• Yes exactly! When I was reading some of her short stories I felt the same and didn’t think her a truly amazing/competent writer but now I understand, I’m fascinated by it and can definitely feel an obsession coming up.

      I agree about the fragments of self but I guess I’ve just never seen in that way? I see those fragments as a whole, and can never ever see a personality (whether my own or someone else’s) as a stattic and consistent whole to me it’s a fluid thing in constant change, it’s a very natural thing to be so too. So in that sense I don’t really know where I stand regarding that quote.

  • Your blog is so refreshing, thank you for writing about books! And so well!
    I have to reread the Nin book I have and look for her journals, your decription of the longing to belong among them really makes me want to look into her life more.

    I’ve been trying to come up with a way of incorporating book reviews into my blog and came up with something similar – dressing for the cover or for the atmosphere of the book. Now it will seem like I’ve copied you but I swear I only just found your blog. 🙂

    • Haha, it’s completely accidental though! I just picked up my book to read and realised I’d unconsciously sort of matched my outfit and since I had these things in my head I decided to write them down here ^_^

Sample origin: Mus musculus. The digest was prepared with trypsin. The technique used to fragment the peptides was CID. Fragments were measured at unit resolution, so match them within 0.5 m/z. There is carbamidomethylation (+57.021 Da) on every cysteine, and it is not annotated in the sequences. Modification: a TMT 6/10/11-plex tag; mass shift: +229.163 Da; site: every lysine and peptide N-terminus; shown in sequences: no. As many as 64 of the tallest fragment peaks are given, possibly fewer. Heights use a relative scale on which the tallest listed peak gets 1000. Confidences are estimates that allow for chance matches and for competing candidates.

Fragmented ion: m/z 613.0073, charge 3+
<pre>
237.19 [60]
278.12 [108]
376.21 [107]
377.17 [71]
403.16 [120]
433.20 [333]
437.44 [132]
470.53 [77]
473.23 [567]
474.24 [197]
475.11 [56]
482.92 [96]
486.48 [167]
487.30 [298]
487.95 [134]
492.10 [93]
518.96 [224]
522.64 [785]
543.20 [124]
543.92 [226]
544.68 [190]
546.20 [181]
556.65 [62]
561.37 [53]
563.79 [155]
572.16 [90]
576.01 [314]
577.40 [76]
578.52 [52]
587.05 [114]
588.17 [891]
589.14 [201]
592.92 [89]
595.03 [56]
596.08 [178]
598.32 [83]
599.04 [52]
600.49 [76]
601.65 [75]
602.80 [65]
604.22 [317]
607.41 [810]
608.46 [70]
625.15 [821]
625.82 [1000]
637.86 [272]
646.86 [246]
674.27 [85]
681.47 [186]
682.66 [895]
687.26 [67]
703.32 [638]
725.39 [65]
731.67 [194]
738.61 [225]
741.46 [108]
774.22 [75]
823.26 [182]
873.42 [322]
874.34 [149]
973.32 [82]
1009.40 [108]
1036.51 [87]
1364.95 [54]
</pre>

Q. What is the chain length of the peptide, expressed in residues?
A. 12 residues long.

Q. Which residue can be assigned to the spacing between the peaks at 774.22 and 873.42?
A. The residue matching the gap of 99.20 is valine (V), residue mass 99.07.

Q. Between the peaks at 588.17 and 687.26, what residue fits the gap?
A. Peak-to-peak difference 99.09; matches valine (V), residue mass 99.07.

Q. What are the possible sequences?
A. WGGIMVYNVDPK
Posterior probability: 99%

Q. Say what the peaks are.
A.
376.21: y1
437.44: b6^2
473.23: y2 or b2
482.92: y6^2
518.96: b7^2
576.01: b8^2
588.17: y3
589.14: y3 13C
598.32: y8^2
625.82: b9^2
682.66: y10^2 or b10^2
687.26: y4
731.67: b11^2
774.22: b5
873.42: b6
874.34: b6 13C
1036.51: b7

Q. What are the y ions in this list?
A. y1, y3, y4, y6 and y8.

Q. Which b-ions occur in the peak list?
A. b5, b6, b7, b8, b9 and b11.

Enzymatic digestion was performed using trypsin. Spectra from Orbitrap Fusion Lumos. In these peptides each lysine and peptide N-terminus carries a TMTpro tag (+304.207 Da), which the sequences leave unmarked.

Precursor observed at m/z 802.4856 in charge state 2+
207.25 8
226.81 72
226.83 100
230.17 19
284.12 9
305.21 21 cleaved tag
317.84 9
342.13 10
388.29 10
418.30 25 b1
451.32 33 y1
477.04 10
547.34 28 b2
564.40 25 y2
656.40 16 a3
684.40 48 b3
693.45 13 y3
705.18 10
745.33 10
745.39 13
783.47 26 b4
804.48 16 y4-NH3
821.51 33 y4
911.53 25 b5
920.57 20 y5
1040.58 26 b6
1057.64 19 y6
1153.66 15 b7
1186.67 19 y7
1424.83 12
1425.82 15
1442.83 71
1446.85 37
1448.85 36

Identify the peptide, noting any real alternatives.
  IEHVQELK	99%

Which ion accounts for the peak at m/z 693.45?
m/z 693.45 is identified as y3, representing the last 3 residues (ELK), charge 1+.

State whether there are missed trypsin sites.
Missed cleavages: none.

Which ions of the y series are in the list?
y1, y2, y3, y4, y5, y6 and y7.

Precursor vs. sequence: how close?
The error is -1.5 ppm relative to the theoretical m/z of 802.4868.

• I love to read, and I like writing about the books I am reading (in spanish though), but I have trouble explaining the feeling I get from them. But you do it in a beautiful way, so clear and so insightful, thank you for sharing, Anais nin has always been in my book wishlist, but you definitely made me want to read it more. Thank you! (Your blog is very cute by the way)

  • Multiple personas/selves have always fascinated me. I may have to read this for that reason alone. Awesome pink/yellow combo. Love the knee highs! 😉

  • Her journals sound fascinating. I started a book club this summer and perhaps these would make for a good read…i wonder. I completely relate to the fragments in personality especially when we are young and still discovering ourselves (i think this is something that never really ends…just sort of slows as we grow older) but as for my wardrobe…um, yes, totally, and completely. o_o

    • Oh yes, it’s about seven volumes long though, but maybe you could just do the first volume? But you could talk about the multiple personas thing, Anaïs’ love for fashion, identity, being a woman in that time etc. etc. there’s so much good things going on which would all make for superb discussion material!

  • How cute are you? I love love the socks. I’ve always felt like I have been made up of many different versions of myself, especially in relation to clothes.

  • The way you’ve managed to sum up Nin’s writing rings very true for me. Her prose is unbelievably flowery and overt and almost gushing or.. desperate? Is that the word? At first I was unsure but then I realised that her work epitomises what I’m feeling when I’M behaving like that and I’m in the throws of mad, pointless passion that’s probably going nowhere..

    I have an Anais Nin tattoo on my hip 🙂